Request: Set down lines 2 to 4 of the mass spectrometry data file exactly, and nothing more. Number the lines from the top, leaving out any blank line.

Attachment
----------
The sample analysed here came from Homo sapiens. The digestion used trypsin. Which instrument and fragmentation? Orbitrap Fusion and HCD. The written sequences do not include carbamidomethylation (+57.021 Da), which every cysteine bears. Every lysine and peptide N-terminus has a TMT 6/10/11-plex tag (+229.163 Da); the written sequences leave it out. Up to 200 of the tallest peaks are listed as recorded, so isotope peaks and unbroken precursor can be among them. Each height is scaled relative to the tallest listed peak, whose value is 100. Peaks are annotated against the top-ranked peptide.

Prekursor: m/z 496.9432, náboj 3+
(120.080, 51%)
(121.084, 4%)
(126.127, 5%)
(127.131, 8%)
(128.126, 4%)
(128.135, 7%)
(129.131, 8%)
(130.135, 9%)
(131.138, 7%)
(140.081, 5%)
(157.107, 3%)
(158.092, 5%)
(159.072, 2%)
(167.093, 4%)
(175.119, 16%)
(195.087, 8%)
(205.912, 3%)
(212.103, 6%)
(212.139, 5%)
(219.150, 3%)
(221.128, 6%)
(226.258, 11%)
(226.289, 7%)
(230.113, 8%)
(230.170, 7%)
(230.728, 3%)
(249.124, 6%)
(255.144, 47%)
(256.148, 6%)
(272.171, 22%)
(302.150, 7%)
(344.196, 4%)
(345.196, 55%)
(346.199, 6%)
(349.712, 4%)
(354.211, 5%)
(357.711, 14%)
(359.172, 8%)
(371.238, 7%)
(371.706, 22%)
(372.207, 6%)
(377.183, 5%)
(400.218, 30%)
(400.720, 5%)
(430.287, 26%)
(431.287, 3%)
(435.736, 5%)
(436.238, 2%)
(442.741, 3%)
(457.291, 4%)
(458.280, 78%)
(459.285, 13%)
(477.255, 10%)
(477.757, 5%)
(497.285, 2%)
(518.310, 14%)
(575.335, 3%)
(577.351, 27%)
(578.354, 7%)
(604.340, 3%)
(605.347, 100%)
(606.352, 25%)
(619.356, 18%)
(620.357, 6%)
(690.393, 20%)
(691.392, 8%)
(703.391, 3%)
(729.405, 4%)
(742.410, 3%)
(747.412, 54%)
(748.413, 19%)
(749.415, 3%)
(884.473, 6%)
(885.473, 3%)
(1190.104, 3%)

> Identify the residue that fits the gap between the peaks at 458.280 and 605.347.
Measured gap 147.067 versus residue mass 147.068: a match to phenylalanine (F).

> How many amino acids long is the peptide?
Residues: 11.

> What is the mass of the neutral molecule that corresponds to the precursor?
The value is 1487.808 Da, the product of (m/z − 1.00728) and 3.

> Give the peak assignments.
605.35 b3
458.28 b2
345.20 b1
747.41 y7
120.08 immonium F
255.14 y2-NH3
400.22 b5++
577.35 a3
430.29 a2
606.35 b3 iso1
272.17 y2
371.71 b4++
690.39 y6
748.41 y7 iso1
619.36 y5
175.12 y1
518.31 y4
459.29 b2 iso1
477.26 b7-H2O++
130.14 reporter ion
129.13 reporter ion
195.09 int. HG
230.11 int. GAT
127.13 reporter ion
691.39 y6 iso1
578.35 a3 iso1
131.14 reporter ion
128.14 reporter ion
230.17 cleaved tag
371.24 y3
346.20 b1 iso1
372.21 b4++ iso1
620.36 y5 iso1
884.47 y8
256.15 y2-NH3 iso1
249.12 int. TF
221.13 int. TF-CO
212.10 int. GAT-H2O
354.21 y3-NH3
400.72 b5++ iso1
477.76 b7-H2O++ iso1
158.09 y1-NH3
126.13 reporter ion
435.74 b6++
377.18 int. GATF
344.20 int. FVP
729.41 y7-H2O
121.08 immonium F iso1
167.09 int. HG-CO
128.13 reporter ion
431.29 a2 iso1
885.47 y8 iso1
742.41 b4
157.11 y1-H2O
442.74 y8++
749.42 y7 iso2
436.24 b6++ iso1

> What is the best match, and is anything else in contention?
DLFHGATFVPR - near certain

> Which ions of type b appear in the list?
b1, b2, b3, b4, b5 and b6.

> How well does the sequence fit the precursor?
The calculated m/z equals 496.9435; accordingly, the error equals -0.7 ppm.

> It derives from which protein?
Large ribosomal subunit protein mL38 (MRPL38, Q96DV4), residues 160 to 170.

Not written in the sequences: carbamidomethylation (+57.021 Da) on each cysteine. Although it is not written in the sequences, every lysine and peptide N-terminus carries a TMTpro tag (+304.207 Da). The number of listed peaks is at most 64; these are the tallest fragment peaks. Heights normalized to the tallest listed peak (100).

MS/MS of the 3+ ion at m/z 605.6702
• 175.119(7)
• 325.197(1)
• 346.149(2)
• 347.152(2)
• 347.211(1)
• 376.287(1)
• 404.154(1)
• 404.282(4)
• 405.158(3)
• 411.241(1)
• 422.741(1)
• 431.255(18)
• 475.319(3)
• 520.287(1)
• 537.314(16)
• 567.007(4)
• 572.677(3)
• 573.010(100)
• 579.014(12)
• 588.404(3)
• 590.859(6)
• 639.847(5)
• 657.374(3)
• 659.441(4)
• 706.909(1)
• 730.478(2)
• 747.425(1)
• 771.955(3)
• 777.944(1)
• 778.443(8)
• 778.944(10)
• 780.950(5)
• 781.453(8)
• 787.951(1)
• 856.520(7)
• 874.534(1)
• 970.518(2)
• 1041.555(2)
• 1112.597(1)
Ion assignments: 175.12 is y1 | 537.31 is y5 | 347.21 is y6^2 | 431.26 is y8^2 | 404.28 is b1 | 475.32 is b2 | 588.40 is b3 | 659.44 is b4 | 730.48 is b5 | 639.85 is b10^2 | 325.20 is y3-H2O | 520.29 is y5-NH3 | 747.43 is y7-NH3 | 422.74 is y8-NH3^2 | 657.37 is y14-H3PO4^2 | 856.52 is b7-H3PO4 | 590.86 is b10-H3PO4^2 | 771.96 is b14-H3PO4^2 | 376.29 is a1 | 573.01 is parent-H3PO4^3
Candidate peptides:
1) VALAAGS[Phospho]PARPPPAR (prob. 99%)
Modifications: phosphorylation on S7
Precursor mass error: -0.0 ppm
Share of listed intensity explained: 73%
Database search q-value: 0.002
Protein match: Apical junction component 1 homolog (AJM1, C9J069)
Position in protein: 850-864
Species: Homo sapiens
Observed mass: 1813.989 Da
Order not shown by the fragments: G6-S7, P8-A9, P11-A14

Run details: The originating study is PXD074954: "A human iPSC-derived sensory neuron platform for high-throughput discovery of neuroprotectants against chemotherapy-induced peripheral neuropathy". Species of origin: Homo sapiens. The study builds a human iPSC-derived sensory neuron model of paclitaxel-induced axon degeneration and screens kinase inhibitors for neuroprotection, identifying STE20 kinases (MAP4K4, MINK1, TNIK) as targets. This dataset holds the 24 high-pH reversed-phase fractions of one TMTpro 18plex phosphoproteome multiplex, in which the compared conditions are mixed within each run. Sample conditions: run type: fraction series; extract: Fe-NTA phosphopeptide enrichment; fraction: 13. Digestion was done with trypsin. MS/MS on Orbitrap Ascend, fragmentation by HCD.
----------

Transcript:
Prekursor: m/z 496.9432, náboj 3+
(120.080, 51%)
(121.084, 4%)